Excess bacteria found in barrels of drinking water
Almost 23 percent of purified drinking water was found to be substandard out of 2,088 batches checked by the China Food and Drug Administration, most failing the tests for excess bacteria.
The tests were conducted in the second half of this year and the results were announced by the administration on Friday.
A batch of Wahaha drinking water in 18.9-liter barrels produced in north China’s Hebei Province in July and sold in Beijing was found to contain 160 CFU (colony-forming units) per milliliter, eight times China’s national standard.
A CFU is an estimate of the number of viable bacteria or fungal cells in a sample.
A batch of Robust 18.9-liter barrels produced in Shijiazhuang, Hebei’s capital, and sold in the city was found to have 120 CFU per ml, while a batch of C’estbon 18.9-liter barrels produced in Hebei in July and sold in Beijing was found to contain a massive 29,000 CFU per ml.
All the water has since been removed from sale and customers offered refunds, the Beijing and Hebei food and drug administrations said.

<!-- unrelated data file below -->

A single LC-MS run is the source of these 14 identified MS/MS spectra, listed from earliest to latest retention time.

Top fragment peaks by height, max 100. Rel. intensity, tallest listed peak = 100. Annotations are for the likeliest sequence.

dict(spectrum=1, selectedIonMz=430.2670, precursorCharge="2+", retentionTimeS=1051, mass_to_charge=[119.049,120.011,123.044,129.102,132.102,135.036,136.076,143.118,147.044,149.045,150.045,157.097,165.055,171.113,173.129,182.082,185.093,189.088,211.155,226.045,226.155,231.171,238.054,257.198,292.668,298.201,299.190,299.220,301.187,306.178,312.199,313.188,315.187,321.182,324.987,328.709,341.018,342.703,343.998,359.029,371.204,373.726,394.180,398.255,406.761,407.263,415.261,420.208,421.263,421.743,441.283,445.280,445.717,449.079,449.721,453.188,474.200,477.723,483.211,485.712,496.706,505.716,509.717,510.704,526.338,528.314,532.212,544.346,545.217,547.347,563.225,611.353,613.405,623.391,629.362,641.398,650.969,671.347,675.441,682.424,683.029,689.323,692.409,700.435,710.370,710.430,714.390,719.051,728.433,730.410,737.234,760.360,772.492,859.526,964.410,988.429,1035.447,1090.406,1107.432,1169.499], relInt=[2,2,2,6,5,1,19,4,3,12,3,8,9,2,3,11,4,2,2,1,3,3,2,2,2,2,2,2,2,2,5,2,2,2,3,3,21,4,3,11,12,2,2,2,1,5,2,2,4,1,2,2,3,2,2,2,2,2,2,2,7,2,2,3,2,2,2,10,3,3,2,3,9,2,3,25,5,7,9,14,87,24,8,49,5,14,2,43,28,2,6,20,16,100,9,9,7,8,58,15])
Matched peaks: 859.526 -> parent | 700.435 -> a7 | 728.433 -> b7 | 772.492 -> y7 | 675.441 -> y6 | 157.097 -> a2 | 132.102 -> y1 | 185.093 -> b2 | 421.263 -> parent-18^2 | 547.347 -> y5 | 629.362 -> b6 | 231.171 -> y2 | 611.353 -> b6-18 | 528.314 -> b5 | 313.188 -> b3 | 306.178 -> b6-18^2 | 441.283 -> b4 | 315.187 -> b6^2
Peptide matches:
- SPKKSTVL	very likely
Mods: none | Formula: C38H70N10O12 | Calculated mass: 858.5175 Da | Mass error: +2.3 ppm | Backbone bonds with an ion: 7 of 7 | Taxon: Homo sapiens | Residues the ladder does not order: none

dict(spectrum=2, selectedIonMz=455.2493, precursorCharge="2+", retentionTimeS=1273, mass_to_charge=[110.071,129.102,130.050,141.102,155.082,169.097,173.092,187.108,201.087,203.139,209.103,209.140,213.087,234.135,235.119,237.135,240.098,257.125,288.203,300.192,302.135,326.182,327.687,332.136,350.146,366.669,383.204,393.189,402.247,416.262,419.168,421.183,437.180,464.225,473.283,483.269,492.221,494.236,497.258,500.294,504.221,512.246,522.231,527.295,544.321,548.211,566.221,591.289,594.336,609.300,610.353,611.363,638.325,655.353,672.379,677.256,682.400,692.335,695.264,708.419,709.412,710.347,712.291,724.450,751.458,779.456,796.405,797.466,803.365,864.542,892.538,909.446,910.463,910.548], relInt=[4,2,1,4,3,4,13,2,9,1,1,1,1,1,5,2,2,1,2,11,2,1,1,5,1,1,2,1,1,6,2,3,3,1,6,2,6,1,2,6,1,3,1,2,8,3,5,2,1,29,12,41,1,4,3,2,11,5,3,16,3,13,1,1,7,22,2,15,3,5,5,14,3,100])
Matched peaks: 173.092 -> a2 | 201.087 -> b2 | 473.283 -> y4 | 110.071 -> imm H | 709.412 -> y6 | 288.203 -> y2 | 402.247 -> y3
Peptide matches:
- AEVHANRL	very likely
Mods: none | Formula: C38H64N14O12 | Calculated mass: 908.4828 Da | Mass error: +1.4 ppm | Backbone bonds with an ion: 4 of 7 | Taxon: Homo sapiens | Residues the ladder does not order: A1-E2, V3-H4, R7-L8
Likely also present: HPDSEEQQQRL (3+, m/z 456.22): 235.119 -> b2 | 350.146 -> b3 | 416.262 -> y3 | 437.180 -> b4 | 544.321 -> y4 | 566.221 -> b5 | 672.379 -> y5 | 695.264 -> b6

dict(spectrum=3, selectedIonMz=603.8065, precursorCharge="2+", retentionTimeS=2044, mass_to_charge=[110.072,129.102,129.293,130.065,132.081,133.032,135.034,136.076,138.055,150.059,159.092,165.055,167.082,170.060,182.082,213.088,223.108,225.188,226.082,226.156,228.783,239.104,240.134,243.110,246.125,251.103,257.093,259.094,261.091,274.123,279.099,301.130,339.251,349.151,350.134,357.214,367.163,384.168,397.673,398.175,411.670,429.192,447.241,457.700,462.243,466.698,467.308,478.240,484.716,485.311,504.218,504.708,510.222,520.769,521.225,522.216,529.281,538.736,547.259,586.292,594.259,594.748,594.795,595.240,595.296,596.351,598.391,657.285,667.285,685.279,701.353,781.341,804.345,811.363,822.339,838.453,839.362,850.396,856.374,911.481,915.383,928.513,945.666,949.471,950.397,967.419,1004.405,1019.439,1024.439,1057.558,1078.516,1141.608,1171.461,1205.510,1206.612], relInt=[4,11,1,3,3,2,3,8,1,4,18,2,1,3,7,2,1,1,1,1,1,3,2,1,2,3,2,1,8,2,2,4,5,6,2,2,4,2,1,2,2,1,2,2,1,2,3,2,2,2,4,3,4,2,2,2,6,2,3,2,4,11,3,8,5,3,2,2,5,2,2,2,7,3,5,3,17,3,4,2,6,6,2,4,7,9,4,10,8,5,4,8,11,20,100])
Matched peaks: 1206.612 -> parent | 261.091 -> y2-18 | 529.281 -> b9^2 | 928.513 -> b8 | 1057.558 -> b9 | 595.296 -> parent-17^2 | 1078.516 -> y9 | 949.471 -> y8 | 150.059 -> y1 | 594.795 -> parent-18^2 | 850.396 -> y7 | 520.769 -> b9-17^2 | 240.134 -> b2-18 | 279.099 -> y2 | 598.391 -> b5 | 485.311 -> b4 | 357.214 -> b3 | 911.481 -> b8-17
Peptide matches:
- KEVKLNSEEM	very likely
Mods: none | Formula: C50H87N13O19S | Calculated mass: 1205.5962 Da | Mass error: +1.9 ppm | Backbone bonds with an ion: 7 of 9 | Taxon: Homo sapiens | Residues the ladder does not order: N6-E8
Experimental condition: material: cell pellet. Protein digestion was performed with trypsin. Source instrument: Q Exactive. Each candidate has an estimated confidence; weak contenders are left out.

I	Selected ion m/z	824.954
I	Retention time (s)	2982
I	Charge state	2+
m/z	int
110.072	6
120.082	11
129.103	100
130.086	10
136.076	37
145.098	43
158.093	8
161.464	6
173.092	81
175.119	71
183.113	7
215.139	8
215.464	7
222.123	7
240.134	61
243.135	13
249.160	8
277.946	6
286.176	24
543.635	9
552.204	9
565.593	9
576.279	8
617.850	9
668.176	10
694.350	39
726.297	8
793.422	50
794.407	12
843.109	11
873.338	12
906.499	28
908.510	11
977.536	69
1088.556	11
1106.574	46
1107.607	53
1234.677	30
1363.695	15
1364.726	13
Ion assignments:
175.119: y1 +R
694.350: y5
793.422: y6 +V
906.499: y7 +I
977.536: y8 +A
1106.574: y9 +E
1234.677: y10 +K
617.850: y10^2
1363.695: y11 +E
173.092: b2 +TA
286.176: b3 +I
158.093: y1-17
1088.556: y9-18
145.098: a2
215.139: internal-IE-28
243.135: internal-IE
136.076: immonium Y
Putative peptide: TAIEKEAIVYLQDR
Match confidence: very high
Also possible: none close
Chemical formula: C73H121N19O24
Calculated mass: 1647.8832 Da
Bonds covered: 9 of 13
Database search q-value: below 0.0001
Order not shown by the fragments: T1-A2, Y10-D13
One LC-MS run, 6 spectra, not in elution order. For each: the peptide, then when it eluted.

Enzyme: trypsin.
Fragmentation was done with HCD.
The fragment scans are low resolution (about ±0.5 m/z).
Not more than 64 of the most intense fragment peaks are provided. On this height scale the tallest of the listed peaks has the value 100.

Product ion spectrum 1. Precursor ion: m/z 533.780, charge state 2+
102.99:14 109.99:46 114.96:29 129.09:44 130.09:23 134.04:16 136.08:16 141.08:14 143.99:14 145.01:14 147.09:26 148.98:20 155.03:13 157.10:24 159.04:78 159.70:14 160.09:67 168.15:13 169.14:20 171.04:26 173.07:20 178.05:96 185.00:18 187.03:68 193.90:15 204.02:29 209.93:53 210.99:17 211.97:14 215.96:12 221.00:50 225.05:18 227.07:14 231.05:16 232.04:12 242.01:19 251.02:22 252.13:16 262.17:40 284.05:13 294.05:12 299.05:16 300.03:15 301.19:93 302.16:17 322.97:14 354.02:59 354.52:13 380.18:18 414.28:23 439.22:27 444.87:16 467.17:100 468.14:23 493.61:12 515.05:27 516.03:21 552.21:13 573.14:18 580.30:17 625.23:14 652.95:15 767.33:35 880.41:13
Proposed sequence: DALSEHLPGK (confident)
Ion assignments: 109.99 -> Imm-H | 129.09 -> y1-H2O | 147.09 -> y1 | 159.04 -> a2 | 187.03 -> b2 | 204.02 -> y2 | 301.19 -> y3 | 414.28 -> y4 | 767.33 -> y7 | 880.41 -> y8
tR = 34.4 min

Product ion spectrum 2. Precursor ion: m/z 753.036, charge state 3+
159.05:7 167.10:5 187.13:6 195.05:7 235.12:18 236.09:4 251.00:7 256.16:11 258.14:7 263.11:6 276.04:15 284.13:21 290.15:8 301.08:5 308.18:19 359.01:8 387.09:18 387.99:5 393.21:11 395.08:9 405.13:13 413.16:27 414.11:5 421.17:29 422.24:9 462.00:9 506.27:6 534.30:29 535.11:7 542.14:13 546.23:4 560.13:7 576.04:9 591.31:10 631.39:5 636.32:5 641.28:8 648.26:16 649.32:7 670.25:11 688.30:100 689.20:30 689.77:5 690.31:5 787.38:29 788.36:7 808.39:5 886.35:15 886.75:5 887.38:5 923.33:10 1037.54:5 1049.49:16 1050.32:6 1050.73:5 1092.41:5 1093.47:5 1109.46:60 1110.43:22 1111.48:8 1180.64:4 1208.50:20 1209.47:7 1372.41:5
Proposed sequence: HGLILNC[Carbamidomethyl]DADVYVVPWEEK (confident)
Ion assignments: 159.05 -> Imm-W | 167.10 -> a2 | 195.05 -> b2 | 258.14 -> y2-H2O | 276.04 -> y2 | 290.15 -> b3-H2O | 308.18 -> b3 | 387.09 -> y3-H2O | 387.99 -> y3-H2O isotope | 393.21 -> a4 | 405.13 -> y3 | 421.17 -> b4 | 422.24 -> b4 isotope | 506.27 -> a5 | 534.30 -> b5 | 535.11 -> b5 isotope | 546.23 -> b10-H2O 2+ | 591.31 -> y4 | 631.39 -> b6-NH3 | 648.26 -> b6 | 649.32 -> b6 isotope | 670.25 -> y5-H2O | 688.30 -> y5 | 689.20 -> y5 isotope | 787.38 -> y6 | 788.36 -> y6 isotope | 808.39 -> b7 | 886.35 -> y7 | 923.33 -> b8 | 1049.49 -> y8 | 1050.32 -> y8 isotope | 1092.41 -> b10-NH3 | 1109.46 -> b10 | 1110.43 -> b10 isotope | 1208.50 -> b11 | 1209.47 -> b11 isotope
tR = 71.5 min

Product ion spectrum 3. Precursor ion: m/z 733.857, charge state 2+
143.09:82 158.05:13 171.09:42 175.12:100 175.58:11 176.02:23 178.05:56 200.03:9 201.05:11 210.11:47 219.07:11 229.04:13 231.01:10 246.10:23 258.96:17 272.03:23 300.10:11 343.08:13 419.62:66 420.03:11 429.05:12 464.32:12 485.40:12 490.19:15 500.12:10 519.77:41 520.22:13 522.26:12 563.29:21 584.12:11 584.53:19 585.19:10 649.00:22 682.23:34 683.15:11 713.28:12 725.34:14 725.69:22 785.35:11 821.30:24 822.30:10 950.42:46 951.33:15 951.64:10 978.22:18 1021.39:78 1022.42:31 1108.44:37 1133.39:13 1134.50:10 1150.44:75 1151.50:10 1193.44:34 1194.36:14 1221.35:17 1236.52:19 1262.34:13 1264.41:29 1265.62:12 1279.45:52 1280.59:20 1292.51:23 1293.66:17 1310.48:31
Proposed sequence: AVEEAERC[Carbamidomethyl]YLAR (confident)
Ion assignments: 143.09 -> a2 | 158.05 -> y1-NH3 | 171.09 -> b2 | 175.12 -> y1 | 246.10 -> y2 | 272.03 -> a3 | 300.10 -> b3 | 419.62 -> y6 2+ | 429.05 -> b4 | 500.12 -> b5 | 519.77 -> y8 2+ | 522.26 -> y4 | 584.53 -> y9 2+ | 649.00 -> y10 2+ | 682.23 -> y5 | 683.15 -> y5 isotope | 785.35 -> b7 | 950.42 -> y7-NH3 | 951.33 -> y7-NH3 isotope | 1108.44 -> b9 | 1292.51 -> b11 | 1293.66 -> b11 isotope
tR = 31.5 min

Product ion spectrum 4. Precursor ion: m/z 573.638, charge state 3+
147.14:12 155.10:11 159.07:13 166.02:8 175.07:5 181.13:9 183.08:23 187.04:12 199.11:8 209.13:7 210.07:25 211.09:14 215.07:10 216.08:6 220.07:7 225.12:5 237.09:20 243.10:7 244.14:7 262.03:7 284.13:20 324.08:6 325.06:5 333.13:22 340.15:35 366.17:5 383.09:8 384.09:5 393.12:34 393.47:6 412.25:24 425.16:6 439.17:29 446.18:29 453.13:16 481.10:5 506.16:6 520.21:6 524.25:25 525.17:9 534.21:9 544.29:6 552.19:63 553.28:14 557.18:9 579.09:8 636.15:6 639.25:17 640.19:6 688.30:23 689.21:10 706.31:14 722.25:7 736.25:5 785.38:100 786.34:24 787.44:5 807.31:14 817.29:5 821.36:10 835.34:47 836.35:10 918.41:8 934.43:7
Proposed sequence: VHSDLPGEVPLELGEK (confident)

Wahaha said it had recalled the tainted batch of its drinking water and ended cooperation with a water station found to have problems in transport and storage that it blamed for the contamination.
It said it had also enhanced the management of transport and storage throughout its network.
Robust and C’estbon were not available for comment yesterday.
The administration had checked 4,881 batches of beverages and drinking water, covering 3,192 producers in 31 provinces, and found 791 batches were substandard in some way.
The administration said it had ordered food watchdogs where the substandard water and beverages were found to recall products and enhance checks.